14 Songs, 48 Minutes

EDITORS’ NOTES

Estelle was born during the height of lovers rock—the London-centered subgenre that smoothed out the rhythms of reggae and rocksteady into something more soulful and woman-dominated in the ’70s and ’80s. Her fifth album is a heartfelt homage to those roots, updated for 2018. Beyond reggae, the husky-voiced Brit draws from diasporic sounds like dancehall and Afrobeats and welcomes a worldy array of guests, from Jamaica’s Kranium to British-Nigerian singer Maleek Berry. At the heart of Lovers Rock, though, is the true story of her parents’ reconciliation after being separated for two decades; “Sweetly,” somewhere between reggae and doo-wop, is the wistful breakup song they never got to have. It’s an imaginary soundtrack for their expectations-defying journey, through which Estelle learns her own lessons about romantic love, and self-love, too.

EDITORS’ NOTES

Estelle was born during the height of lovers rock—the London-centered subgenre that smoothed out the rhythms of reggae and rocksteady into something more soulful and woman-dominated in the ’70s and ’80s. Her fifth album is a heartfelt homage to those roots, updated for 2018. Beyond reggae, the husky-voiced Brit draws from diasporic sounds like dancehall and Afrobeats and welcomes a worldy array of guests, from Jamaica’s Kranium to British-Nigerian singer Maleek Berry. At the heart of Lovers Rock, though, is the true story of her parents’ reconciliation after being separated for two decades; “Sweetly,” somewhere between reggae and doo-wop, is the wistful breakup song they never got to have. It’s an imaginary soundtrack for their expectations-defying journey, through which Estelle learns her own lessons about romantic love, and self-love, too.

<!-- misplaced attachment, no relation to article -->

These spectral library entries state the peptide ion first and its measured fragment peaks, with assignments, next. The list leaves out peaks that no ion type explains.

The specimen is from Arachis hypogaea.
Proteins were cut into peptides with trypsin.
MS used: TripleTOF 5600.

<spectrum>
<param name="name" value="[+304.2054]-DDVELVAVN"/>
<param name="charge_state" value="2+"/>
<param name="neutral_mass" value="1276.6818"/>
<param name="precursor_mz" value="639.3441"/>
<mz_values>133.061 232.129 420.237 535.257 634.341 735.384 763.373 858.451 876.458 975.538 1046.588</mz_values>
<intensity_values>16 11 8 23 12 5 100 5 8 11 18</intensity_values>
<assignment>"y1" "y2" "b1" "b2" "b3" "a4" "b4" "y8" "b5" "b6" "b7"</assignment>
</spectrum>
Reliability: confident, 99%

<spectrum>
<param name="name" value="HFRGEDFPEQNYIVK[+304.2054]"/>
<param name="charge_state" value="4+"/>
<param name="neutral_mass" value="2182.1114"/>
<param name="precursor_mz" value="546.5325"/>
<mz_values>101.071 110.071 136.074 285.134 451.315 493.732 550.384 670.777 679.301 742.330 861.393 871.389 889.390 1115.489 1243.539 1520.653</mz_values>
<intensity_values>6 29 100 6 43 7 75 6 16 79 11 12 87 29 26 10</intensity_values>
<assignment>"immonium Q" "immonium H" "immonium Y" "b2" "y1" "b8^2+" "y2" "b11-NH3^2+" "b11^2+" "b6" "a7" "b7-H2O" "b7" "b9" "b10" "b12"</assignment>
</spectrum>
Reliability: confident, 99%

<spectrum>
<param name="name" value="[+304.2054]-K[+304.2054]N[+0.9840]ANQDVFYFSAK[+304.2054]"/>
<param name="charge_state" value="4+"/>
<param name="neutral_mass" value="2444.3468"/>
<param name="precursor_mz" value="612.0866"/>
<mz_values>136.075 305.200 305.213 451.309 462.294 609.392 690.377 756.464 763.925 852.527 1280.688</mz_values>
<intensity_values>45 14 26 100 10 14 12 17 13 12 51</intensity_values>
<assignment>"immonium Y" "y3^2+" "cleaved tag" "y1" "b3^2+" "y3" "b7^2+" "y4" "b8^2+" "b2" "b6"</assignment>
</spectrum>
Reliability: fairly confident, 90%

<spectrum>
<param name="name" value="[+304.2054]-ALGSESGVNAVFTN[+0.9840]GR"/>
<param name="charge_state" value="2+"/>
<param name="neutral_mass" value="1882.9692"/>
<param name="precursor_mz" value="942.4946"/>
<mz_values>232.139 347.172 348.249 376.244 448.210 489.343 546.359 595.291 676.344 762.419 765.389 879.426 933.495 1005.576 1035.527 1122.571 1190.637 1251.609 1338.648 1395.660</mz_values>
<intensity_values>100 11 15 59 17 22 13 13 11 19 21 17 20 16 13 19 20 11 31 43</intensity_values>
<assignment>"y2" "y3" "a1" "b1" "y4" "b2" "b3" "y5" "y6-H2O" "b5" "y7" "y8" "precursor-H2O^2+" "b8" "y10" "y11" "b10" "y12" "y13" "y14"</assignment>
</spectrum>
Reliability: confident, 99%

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About Estelle

Able to rap, sing, and write songs that had everyone from John Legend to Roots Manuva singing her praises, Estelle Swaray got her start in London's renowned hip-hop record store Deal Real. Her fellow employees encouraged her to take a chance and get on the mike on-stage; soon she was playing numerous London clubs and appearing with the likes of Manuva and Rodney P. Local hero Skitz asked her to appear on his 2000 album, Countryman, and soon she landed on albums by the likes of the 57th Dynasty and Blak Twang. She made her solo debut in 2003 with the Excuse Me 12" on the Paradise Isle label, but her breakthrough track came in 2004 when "1980" was released by the V2 label and reached number 14 on the U.K. pop chart. A street-level mixtape series called Da Heat and further 12"s like "Free" and "Go Gone" helped build a loyal following, and Estelle gave back to the U.K. hip-hop scene by forming her own Stellarents label to sign new artists. In October 2004, V2 released her debut album, The 18th Day. Three years later, U.S. R&B singer John Legend announced that Estelle would be the first signee to his Homeschool label, supported by Atlantic in the U.S. Her sophomore album, Shine, was released in April 2008 and peaked at number six in the U.K., while its biggest single, "American Boy," topped the U.K. chart and, in the U.S., reached the Top 10 of Billboard's Hot 100. The song won a Grammy for Best Rap/Sung Collaboration. In February 2012, following the Top 30 Hot R&B/Hip-Hop single "Break My Heart" (featuring Rick Ross), Estelle released album number three, All of Me. Commercially, it didn't fare nearly as well as her first two. Separated from Atlantic, she established a boutique label through BMG Rights Management and released True Romance in February 2015. ~ David Jeffries

HOMETOWN
London, England
BORN
January 18, 1980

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